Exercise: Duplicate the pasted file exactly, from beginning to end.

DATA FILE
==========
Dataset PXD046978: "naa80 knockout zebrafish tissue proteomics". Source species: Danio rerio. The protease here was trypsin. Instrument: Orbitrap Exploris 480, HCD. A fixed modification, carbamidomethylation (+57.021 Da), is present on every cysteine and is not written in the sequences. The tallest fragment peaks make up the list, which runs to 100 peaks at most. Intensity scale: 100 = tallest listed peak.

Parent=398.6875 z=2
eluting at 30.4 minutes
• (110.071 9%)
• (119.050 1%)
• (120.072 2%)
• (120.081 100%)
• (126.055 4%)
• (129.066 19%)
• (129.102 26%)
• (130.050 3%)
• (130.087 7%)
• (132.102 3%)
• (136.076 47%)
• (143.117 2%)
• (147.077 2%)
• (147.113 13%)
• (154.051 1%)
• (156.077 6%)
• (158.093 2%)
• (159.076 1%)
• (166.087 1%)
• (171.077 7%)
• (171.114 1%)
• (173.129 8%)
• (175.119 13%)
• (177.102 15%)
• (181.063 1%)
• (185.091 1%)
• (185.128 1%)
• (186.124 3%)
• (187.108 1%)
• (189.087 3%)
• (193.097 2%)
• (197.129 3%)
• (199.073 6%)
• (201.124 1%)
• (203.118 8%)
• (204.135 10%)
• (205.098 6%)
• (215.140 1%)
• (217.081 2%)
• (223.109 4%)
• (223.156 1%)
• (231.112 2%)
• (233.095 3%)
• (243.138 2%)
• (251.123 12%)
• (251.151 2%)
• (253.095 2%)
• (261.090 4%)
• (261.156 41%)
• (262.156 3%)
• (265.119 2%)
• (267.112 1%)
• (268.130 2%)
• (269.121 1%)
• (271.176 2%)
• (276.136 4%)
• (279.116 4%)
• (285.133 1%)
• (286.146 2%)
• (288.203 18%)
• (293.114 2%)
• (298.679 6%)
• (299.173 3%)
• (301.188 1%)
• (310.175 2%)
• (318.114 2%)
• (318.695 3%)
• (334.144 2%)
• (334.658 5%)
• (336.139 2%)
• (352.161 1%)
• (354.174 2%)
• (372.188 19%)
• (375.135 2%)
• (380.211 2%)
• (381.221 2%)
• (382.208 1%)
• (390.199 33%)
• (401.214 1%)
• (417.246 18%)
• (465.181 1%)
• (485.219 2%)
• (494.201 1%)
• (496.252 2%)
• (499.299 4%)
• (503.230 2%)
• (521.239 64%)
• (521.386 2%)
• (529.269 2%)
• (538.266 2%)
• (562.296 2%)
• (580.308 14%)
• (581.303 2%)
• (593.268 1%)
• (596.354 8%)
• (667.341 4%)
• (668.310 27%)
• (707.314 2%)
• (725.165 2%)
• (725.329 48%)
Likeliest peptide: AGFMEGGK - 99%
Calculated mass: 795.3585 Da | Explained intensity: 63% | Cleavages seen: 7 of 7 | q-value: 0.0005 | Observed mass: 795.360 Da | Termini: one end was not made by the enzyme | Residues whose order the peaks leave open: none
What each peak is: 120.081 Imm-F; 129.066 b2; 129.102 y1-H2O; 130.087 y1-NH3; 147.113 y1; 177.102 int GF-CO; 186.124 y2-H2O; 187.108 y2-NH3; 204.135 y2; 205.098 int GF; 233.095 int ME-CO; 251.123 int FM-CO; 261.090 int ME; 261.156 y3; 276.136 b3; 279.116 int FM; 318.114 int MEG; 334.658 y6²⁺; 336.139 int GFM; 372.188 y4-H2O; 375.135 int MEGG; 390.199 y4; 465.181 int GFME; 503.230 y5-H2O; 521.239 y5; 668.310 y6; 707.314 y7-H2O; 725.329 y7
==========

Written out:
Dataset PXD046978: "naa80 knockout zebrafish tissue proteomics". Source species: Danio rerio. The protease here was trypsin. Instrument: Orbitrap Exploris 480, HCD. A fixed modification, carbamidomethylation (+57.021 Da), is present on every cysteine and is not written in the sequences. The tallest fragment peaks make up the list, which runs to 100 peaks at most. Intensity scale: 100 = tallest listed peak.

Parent=398.6875 z=2
eluting at 30.4 minutes
• (110.071 9%)
• (119.050 1%)
• (120.072 2%)
• (120.081 100%)
• (126.055 4%)
• (129.066 19%)
• (129.102 26%)
• (130.050 3%)
• (130.087 7%)
• (132.102 3%)
• (136.076 47%)
• (143.117 2%)
• (147.077 2%)
• (147.113 13%)
• (154.051 1%)
• (156.077 6%)
• (158.093 2%)
• (159.076 1%)
• (166.087 1%)
• (171.077 7%)
• (171.114 1%)
• (173.129 8%)
• (175.119 13%)
• (177.102 15%)
• (181.063 1%)
• (185.091 1%)
• (185.128 1%)
• (186.124 3%)
• (187.108 1%)
• (189.087 3%)
• (193.097 2%)
• (197.129 3%)
• (199.073 6%)
• (201.124 1%)
• (203.118 8%)
• (204.135 10%)
• (205.098 6%)
• (215.140 1%)
• (217.081 2%)
• (223.109 4%)
• (223.156 1%)
• (231.112 2%)
• (233.095 3%)
• (243.138 2%)
• (251.123 12%)
• (251.151 2%)
• (253.095 2%)
• (261.090 4%)
• (261.156 41%)
• (262.156 3%)
• (265.119 2%)
• (267.112 1%)
• (268.130 2%)
• (269.121 1%)
• (271.176 2%)
• (276.136 4%)
• (279.116 4%)
• (285.133 1%)
• (286.146 2%)
• (288.203 18%)
• (293.114 2%)
• (298.679 6%)
• (299.173 3%)
• (301.188 1%)
• (310.175 2%)
• (318.114 2%)
• (318.695 3%)
• (334.144 2%)
• (334.658 5%)
• (336.139 2%)
• (352.161 1%)
• (354.174 2%)
• (372.188 19%)
• (375.135 2%)
• (380.211 2%)
• (381.221 2%)
• (382.208 1%)
• (390.199 33%)
• (401.214 1%)
• (417.246 18%)
• (465.181 1%)
• (485.219 2%)
• (494.201 1%)
• (496.252 2%)
• (499.299 4%)
• (503.230 2%)
• (521.239 64%)
• (521.386 2%)
• (529.269 2%)
• (538.266 2%)
• (562.296 2%)
• (580.308 14%)
• (581.303 2%)
• (593.268 1%)
• (596.354 8%)
• (667.341 4%)
• (668.310 27%)
• (707.314 2%)
• (725.165 2%)
• (725.329 48%)
Likeliest peptide: AGFMEGGK - 99%
Calculated mass: 795.3585 Da | Explained intensity: 63% | Cleavages seen: 7 of 7 | q-value: 0.0005 | Observed mass: 795.360 Da | Termini: one end was not made by the enzyme | Residues whose order the peaks leave open: none
What each peak is: 120.081 Imm-F; 129.066 b2; 129.102 y1-H2O; 130.087 y1-NH3; 147.113 y1; 177.102 int GF-CO; 186.124 y2-H2O; 187.108 y2-NH3; 204.135 y2; 205.098 int GF; 233.095 int ME-CO; 251.123 int FM-CO; 261.090 int ME; 261.156 y3; 276.136 b3; 279.116 int FM; 318.114 int MEG; 334.658 y6²⁺; 336.139 int GFM; 372.188 y4-H2O; 375.135 int MEGG; 390.199 y4; 465.181 int GFME; 503.230 y5-H2O; 521.239 y5; 668.310 y6; 707.314 y7-H2O; 725.329 y7